• galaxies: evolution;
  • galaxies: formation;
  • galaxies: stellar content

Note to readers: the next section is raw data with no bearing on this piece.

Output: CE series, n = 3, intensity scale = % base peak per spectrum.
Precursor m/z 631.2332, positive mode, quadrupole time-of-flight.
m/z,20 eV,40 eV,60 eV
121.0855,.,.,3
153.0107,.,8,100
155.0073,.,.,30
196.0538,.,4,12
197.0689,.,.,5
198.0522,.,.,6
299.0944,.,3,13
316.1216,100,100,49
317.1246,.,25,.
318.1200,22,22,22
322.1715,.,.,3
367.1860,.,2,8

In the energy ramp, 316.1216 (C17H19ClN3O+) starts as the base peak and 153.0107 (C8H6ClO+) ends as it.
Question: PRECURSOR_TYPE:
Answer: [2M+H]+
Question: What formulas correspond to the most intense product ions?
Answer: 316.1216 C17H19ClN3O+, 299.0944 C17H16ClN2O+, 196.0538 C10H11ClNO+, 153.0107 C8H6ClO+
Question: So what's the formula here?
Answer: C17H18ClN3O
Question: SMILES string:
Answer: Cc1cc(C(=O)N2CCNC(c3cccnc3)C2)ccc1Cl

We study the relations between stellar mass, star formation history, size and internal structure for a complete sample of 122 808 galaxies drawn from the Sloan Digital Sky Survey. We show that low-redshift galaxies divide into two distinct families at a stellar mass of 3 × 1010 M. Lower-mass galaxies have young stellar populations, low surface mass densities and the low concentrations typical of discs. Their star formation histories are more strongly correlated with surface mass density than with stellar mass. A significant fraction of the lowest-mass galaxies in our sample have experienced recent starbursts. At given stellar mass, the sizes of low-mass galaxies are lognormally distributed with dispersion σ(ln R50) ∼ 0.5, in excellent agreement with the idea that they form with little angular momentum loss through cooling and condensation in a gravitationally dominant dark matter halo. Their median stellar surface mass density scales with stellar mass as μ*M0.54*, suggesting that the stellar mass of a disc galaxy is proportional to the three halves power of its halo mass. All of this suggests that the efficiency of the conversion of baryons into stars in low-mass galaxies increases in proportion to halo mass, perhaps as a result of supernova feedback processes. At stellar masses above 3 × 1010 M, there is a rapidly increasing fraction of galaxies with old stellar populations, high surface mass densities and the high concentrations typical of bulges. In this regime, the size distribution remains lognormal, but its dispersion decreases rapidly with increasing mass and the median stellar mass surface density is approximately constant. This suggests that the star formation efficiency decreases in the highest-mass haloes, and that little star formation occurs in massive galaxies after they have assembled.